6. I wrote an article on this some time ago — Nelson A (2001) ‘The poverty of money: Marxian insights for ecological economists’, which was published in the journal Ecological Economics (36: 499–511). Taking a non-market socialist position and addressing the contemporary challenge of environmental crises I do not think that we can retain any form of monetary system and achieve either the ecologically rational use of resources or a fair social system. My arguments are laid out in brief at and in a broader way at the website — Capitalism’s language and unit of measuring, monitoring, competing and assessing itself as well as other things is money in the form of interlinking national/international currencies. Capitalism is structured in such a way that growth is essential, the principles of degrowth contradicting capitalism in such essential ways that they point to another kind of system altogether…

  7. Nancy Peters says:

    I am an Economics student. I have tried to find some comment on the the Natural Capital Accounting ideas expressed in the 2002 publication ‘Not by Money Alone’ by Slesser and King, where they suggested that what is lacking is a physical method of quantifying the economy to parallel the monetary quantifications to be used in policy. They argue that energy units must be used as indicators to guide policy if development is ever to be “durable” – the term they propose to substitute for the degraded concept of “sustainability”. Has this been part of SSE thinking?

  8. Nadal certainly conveys his familiarity with value theory and money. However, his criticism of Daly indicates his lack of familiarity with the fundamentals of ecology, the biological science of ecosystems which underlie all economic activity.
    Having spent years in professional work of social services and acitivism, I have completed my masters recently in mid-life with a highly practical orientation reflecting my own background in biology. Thus, while I agree that Daly and ecological economics has not integrated social relations sufficiently in their work, I also recognize that that is not their forte. Even more significantly, Nadal mentions only conventional economists, while concluding with a reference to the social relations underlying economic activity. Unfortunately, the excellent efforts that are being made in social economics are not even hinted at in this post’s discussion. Mark Lutz’s 1970s book with Ken Lux on Humanistic Economics was updated in 1999 as an excellent survey. Among other theorists and including Daly, he mentions David Ellerman’s work. Ellerman’s 2007 paper in the Review of Radical Political Economics available at his website represents a new breakthrough in the theoretical deconstruction of neoclassical assumptions of capital and firm dynamics, at the very heart of real, verifiable dynamics and the basis of the social relations in the economy.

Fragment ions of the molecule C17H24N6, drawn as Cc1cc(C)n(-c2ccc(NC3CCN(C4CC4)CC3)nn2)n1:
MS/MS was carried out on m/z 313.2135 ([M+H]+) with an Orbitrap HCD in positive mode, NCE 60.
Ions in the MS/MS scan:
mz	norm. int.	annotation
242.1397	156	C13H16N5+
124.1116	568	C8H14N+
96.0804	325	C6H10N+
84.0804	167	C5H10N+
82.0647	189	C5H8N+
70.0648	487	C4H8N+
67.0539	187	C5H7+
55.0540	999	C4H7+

Moreover, there is the real world of practical accomplishments which respond to conditions of real urgency at the consequences of behaviors by corporations and their executives mostly justified by orthodox economists. Non-profit group, civil society certifications like organics and Fair Trade are fundamental initiatives based on real world necessities, not theoretical and mathematical hoops jumping by academic theorists. These successful initiatives include such work as Anna Milford’s 2004 paper on Coffee Co-ops that employs co-op economics in an excellent treatment.
    My background in biological anthropology and therapeutic psychology includes such work as Greg Bateson the interdisciplinary anthropologist. Many of us social scientists have strong descriptive and functional understandings of value creation through human activity and psychological motivation processes. I recommend looking at sociologist Georg Simmel’s use of anthropologist Eliot Chapple’s interaction theory.
    Daly’s 1996 book Beyond Growth does great injustice and is seriously misinformed in two aspects: his neglect of indigenous populations in Brazil and the power balances in employer-employee relations. Ellerman’s work goes a long way to clarifying these dynamics, as does William Dugger’s work from 1989 and Warren Gramm’s work from the 1970s, along with JK Galbraith’s work on countervailing power.
    Nevertheless, ecological economics by Daly and others is foundational and essential work. The ocean’s dead zones from pesticide and chemical washes are a good example and metaphor for Paul Hawken’s phrase, “You can’t make money on a dead planet.””
    I hope conventional economists will take a close look at Elinor Ostrom, an ISEE member, and her Riksbank Nobel winning work. My sources tell me that she has done plenty of field work, and thus serves as a reminder that most economists are masquerading as “scientists.” Most conventional ones are philosophers, and the many excellent environmental reports like the 2005 Millenium Ecosystem Assessment, yearly UNEP reports, and UNDP reports clearly remind those of us interested in references to reality that initiatives like Fair Trade are not figments of philosophical mathematics. They are the basis for realistic and grassroots formulations. Adam Smith needs to be reduced in status, and Robert Owen, Malthus, Marx, and John Stuart Mill raised, much as Daly et al have been doing.